1. Hobbes, T. (1651). Leviathan.

Calvin settles in Geneva

Calvin’s theology had a massive impact on science, technology, enterpreneurship, and social cohesion. Later on, it became Calvinism, and hugely impacted the economic, cultural, and political development of the United States.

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Calvin settles in Geneva 18

Here you can find an excerpt from Jovan Kurbalija’s study published in the Geneva Digital AtlasEspriTech de Genève  Why does technology meet humanity in Geneva?

Map and caveats

This tour, which starts with Calvin’s theology and thinking,  is inspired by Max Weber’s book, The Protestant ethic and the spirit of capitalism. Although written more than a century ago, as the result of his search for the cultural origins of capitalism, this book is still one of the most influential sociological works on the interplay between religion, culture, and the economy. 

Calvin’s initial ideas, the two pillars of his social thinking – human agency and responsibility – as they were implemented and interpreted, got tilted in the USA to focus more on the former, human agency.

As Weber wrote: 

We are not considering the personal views of Calvin, but Calvinism, and also in that form to which it had developed at the end of the 16th and in the 17th century in large areas of his dominating influence.

Weber, M. (2005). The protestant ethic and the spirit of capitalism (1930). London: Routledge, p. 175

So, Calvin’s insight could prove to be valuable in our current search for a balance between technological growth and human core values.


Nothing is more dangerous than to be blinded by prosperity.


Five centuries ago, John Calvin settled in Geneva and started preaching.  From his sermons grew Calvinism, a branch of Protestantism.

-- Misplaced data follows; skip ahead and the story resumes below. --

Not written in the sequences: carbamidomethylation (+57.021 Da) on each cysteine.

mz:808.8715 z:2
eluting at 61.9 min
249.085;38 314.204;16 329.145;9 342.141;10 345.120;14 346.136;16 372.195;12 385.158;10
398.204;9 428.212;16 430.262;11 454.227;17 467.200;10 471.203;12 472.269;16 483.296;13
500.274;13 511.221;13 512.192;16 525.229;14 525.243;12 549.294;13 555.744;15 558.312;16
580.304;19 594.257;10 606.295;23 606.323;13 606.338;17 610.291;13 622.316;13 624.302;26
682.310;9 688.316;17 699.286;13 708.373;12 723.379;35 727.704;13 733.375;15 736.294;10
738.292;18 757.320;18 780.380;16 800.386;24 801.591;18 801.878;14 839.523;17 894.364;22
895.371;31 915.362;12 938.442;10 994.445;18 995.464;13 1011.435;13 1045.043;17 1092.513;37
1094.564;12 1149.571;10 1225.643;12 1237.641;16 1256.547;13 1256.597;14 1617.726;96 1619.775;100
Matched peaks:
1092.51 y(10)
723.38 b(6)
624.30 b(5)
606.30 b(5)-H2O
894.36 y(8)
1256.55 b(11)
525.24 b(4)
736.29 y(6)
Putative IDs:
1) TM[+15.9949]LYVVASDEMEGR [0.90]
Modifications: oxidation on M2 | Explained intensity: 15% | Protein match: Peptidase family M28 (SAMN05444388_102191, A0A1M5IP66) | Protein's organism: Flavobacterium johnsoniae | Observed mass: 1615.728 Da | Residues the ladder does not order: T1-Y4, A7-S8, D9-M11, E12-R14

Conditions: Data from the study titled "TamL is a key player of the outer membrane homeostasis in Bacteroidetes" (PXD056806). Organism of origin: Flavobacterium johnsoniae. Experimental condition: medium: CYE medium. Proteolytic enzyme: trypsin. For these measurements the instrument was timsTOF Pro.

Calvin’s contribution to theology and philosophy is multi-faceted, as shown during the series of events celebrating the 500th anniversary of his birth back in 2009.  His legacy is controversial to this day. He is often criticised for authoritarian ruling and the austere morality of, for example, banning dancing.  Here, we outline a few aspects of his work that have the most direct relevance for tech-humanity interaction.

Calvin was an innovator and a critical thinker. He challenged many established truths of his era and created a bridge between Protestantism and modernity. 

The cornerstone of Calvin’s theology, Predestination, states that human efforts cannot bring salvation, only God’s grace can.

Although Calvin’s Predestination teaching did not link human efforts to salvation, he called on believers to glorify God throughout their life by their deeds. At first, he talked about moral deeds, but later, he started to talk about other kinds of deeds, such as those done at work. On this basis, Calvinism developed a theological justification for hard work, wealth, and a capitalist economy, as observed by Weber. 

Calvin was a strong supporter of individual actions and entrepreneurialism as part of a work ethic. However, he was also aware of the danger of wealth concentration for social stability.

Humility and modesty were important in Calvin’s theology. He also called for intervention on behalf of the weak as well as for banking ethics which is committed to justice and the global good. 

Stückelberger, C. (2009). No interest from the poor. Calvin’s economic and banking ethics.

His teachings are especially important now, when there is a big difference between rich and poor that threatens the social stability of many societies around the world. The growing wealth of the tech industry widens inequalities. For example, in 2022, 8 of the 10 richest companies in the world came from the tech sector. 

Calvin’s thinking could help in finding a balance between freedom of action and making sure that everyone’s basic needs are met.